Residents allegedly illegally occupied these RDP homes in Olievenhoutbosch extension 27. File picture: Bongani Shilubane/ANA
Residents allegedly illegally occupied these RDP homes in Olievenhoutbosch extension 27. File picture: Bongani Shilubane/ANA

Gauteng MEC accuses communities of buying RDPs from criminals

By Siviwe Feketha Time of article published Sep 15, 2020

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Johannesburg – Gauteng Human Settlements MEC Lebogang Maile has rebuked some communities in the province, accusing them of aiding criminal activities relating to the illegal acquisition of land and RDP houses.

On Monday, Maile gave an update on the housing crisis in the province, and the measures taken by his department to ensure all hands were on deck to reduce the housing backlog, which is at around one million.

Maile said the corruption, which involved wrongly allocating houses to people and sidelining those who had applied for them from as early as the 1990s, was a big problem.

“Some of the people who are occupying these houses … have bought these houses from criminal networks that are working with some of our people internally and externally. We have said communities must help us with information. Sometimes they don’t; they actually are the ones who are participating in these schemes.”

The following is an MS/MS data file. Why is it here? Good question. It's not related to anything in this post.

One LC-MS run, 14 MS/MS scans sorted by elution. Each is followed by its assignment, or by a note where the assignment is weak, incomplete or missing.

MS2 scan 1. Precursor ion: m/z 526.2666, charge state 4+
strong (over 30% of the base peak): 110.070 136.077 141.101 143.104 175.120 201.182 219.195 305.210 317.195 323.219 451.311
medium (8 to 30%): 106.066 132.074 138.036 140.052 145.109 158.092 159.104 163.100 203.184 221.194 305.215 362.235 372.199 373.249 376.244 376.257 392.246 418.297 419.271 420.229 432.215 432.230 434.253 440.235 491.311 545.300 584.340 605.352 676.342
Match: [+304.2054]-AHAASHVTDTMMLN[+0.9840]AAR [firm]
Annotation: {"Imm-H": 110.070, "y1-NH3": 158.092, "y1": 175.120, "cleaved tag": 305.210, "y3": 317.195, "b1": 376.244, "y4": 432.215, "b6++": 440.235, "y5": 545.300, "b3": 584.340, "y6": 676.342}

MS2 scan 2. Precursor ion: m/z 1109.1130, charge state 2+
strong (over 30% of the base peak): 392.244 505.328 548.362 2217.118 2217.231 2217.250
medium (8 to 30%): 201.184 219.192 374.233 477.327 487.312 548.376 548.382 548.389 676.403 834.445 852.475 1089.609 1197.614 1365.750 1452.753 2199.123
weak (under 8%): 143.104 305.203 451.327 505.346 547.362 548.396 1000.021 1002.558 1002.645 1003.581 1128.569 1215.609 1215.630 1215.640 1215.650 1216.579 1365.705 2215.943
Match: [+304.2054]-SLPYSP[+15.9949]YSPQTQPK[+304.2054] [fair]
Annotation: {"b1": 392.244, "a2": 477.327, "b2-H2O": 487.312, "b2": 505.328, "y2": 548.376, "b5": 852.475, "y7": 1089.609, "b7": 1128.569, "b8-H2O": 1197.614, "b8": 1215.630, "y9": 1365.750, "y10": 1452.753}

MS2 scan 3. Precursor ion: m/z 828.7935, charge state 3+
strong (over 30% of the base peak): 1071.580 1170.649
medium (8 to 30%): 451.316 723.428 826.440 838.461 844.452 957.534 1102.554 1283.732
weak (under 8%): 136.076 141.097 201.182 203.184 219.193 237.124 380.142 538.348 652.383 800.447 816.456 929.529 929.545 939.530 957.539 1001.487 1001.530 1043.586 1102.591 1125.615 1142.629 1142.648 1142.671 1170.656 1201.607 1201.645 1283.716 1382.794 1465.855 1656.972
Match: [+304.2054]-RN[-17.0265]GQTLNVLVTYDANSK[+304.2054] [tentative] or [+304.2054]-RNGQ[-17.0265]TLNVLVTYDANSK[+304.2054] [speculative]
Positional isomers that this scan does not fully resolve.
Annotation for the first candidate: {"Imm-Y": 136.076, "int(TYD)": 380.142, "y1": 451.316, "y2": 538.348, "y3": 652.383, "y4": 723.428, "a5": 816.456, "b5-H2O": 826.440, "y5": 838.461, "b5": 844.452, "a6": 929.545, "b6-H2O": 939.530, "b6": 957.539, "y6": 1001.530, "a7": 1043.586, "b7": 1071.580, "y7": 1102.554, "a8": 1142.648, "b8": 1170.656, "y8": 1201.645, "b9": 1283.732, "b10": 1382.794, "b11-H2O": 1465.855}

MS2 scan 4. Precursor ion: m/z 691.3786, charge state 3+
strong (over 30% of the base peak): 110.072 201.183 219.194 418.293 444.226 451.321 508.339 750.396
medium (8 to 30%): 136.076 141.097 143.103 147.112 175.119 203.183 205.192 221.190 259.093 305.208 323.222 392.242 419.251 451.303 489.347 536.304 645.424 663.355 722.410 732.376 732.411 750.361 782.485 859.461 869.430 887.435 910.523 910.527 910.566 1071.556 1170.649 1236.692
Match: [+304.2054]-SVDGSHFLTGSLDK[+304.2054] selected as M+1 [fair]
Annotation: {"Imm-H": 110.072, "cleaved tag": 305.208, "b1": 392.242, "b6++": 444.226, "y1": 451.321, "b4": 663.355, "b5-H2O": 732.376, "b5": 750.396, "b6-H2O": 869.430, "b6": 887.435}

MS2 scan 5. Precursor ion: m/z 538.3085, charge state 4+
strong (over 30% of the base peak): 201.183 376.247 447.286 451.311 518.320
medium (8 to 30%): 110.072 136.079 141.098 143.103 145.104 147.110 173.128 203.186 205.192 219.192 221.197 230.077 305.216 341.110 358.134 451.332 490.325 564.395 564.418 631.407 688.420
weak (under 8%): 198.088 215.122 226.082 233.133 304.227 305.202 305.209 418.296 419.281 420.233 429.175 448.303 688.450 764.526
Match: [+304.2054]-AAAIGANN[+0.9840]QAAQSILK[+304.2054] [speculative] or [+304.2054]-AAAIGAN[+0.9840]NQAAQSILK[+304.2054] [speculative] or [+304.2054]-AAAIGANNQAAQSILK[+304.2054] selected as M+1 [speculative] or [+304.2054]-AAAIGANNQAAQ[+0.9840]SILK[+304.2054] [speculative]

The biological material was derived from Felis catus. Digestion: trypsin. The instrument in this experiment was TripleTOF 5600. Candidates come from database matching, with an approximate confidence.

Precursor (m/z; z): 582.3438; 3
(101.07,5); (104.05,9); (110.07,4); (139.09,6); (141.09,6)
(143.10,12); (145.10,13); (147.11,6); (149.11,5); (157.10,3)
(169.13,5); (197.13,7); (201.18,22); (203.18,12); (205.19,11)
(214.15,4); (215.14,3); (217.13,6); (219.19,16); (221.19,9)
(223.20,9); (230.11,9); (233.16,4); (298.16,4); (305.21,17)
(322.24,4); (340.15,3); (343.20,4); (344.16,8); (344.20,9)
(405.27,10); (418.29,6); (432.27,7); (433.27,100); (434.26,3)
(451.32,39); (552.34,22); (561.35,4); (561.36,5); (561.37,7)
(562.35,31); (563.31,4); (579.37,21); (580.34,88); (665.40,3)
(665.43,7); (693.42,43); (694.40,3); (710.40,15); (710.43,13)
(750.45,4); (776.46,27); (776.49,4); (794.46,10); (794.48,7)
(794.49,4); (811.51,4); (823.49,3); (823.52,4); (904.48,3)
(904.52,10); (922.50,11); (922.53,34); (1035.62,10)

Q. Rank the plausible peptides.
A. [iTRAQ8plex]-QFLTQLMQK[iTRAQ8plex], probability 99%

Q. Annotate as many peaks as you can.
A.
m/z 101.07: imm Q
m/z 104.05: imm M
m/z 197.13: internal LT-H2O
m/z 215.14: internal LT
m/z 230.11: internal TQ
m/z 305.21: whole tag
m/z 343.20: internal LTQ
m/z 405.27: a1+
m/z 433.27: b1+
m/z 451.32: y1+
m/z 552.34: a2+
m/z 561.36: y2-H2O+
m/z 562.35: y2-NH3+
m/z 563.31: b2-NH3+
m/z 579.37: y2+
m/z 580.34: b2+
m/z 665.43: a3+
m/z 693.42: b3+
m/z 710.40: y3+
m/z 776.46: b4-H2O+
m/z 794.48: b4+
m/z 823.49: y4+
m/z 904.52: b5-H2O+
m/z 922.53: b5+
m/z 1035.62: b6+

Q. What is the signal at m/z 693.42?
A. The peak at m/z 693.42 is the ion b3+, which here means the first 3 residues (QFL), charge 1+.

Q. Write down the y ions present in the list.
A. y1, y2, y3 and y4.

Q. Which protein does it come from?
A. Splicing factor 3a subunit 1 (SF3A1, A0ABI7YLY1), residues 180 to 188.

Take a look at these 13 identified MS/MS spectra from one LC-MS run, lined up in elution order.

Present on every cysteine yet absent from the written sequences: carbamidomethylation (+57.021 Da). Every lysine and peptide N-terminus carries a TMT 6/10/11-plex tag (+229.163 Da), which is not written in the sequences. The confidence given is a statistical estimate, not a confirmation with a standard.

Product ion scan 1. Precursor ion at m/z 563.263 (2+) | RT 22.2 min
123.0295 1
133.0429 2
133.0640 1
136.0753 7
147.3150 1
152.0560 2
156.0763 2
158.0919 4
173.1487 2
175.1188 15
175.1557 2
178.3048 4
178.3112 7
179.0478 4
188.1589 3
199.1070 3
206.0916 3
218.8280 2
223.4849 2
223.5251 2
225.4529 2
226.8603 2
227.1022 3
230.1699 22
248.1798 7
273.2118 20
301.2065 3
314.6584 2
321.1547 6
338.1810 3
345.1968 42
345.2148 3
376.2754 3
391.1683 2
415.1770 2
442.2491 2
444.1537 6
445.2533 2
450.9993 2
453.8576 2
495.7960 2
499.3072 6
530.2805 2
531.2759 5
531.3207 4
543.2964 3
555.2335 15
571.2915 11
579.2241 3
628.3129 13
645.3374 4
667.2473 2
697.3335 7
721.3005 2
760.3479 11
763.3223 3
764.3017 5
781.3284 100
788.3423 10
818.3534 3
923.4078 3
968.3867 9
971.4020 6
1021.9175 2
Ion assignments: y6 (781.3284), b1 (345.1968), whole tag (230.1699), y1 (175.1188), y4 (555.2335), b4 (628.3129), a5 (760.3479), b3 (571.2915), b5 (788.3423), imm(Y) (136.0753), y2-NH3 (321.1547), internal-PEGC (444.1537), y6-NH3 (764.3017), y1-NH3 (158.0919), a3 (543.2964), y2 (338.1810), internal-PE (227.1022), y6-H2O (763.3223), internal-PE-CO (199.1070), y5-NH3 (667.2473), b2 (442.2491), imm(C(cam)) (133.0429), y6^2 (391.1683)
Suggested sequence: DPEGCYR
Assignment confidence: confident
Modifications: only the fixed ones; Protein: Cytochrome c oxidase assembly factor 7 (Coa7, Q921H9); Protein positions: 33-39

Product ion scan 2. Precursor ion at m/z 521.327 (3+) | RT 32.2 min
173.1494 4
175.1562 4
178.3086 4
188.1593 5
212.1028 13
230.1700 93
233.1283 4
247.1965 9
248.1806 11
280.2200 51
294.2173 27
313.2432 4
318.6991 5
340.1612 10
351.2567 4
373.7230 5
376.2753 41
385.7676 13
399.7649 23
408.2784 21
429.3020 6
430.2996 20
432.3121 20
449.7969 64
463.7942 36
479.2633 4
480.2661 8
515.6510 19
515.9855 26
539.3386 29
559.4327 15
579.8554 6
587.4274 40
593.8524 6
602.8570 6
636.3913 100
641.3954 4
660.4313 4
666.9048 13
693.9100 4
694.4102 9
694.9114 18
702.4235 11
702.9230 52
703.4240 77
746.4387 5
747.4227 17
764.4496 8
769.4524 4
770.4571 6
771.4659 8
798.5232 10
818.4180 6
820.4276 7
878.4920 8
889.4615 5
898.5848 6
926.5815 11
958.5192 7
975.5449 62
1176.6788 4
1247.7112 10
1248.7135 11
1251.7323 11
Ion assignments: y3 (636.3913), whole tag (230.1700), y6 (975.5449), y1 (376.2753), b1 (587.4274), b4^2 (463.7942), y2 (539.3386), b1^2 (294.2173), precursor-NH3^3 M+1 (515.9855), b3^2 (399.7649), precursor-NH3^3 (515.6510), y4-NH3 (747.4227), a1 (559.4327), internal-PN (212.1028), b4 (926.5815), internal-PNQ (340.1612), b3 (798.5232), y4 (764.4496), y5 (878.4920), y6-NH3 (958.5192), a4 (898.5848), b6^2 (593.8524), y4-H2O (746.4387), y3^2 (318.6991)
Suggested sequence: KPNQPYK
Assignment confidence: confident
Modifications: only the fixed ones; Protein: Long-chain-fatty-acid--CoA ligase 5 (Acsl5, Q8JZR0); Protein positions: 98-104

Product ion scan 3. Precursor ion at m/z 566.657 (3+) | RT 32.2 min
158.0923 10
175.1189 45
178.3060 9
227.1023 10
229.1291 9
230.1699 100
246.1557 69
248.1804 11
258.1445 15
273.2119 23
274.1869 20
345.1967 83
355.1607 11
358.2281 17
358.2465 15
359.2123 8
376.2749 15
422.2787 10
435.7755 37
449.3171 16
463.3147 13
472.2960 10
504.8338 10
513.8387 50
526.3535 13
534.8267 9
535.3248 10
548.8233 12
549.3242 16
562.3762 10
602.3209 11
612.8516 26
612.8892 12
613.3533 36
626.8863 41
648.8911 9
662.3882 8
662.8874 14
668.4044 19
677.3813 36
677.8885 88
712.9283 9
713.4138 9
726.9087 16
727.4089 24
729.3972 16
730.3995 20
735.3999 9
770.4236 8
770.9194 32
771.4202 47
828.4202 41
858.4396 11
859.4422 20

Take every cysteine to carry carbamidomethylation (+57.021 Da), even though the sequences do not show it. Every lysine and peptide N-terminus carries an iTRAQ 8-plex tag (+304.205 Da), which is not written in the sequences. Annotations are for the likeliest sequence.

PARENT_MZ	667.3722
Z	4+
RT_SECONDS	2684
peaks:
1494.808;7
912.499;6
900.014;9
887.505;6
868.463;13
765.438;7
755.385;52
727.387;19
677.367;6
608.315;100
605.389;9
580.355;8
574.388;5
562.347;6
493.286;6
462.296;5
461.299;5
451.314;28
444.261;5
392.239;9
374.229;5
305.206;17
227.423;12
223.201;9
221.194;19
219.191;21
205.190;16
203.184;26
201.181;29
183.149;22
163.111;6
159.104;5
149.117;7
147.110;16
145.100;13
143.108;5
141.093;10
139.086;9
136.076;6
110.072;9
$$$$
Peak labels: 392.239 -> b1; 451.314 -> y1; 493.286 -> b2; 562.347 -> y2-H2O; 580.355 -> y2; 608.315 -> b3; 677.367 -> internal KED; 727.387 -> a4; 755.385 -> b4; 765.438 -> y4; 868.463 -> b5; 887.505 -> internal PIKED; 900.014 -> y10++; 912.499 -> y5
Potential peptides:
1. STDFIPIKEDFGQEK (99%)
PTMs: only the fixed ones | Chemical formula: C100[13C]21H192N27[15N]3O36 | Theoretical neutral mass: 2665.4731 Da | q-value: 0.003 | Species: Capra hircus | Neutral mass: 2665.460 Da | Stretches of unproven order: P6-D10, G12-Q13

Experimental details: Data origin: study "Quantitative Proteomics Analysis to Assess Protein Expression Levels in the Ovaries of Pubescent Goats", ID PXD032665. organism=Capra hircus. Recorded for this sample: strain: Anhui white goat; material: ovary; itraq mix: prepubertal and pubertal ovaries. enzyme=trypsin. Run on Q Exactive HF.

Maile said the provincial government would on Wednesday issue serviced stands to residents as part of the Rapid Land Release Programme (RLRP) aimed at giving pieces of land to residents who are prepared to build their own houses.

“We are releasing 10 000 stands, and we are releasing the policy so that it will be clear for anybody who wants to get land from the government, how they will get that land,” he said.

The provincial government had spent R351 million on the first phase of the RLRP, with around R290m earmarked for the purchase of around 2 300 serviced stands in the Dunnotta, Ngkull and Daggafontein areas.

Maile said the provincial administration would not tolerate the invasion and illegal occupation of land and housing units by residents, and 1 500 community patrollers had been appointed to monitor land invasions.

The Star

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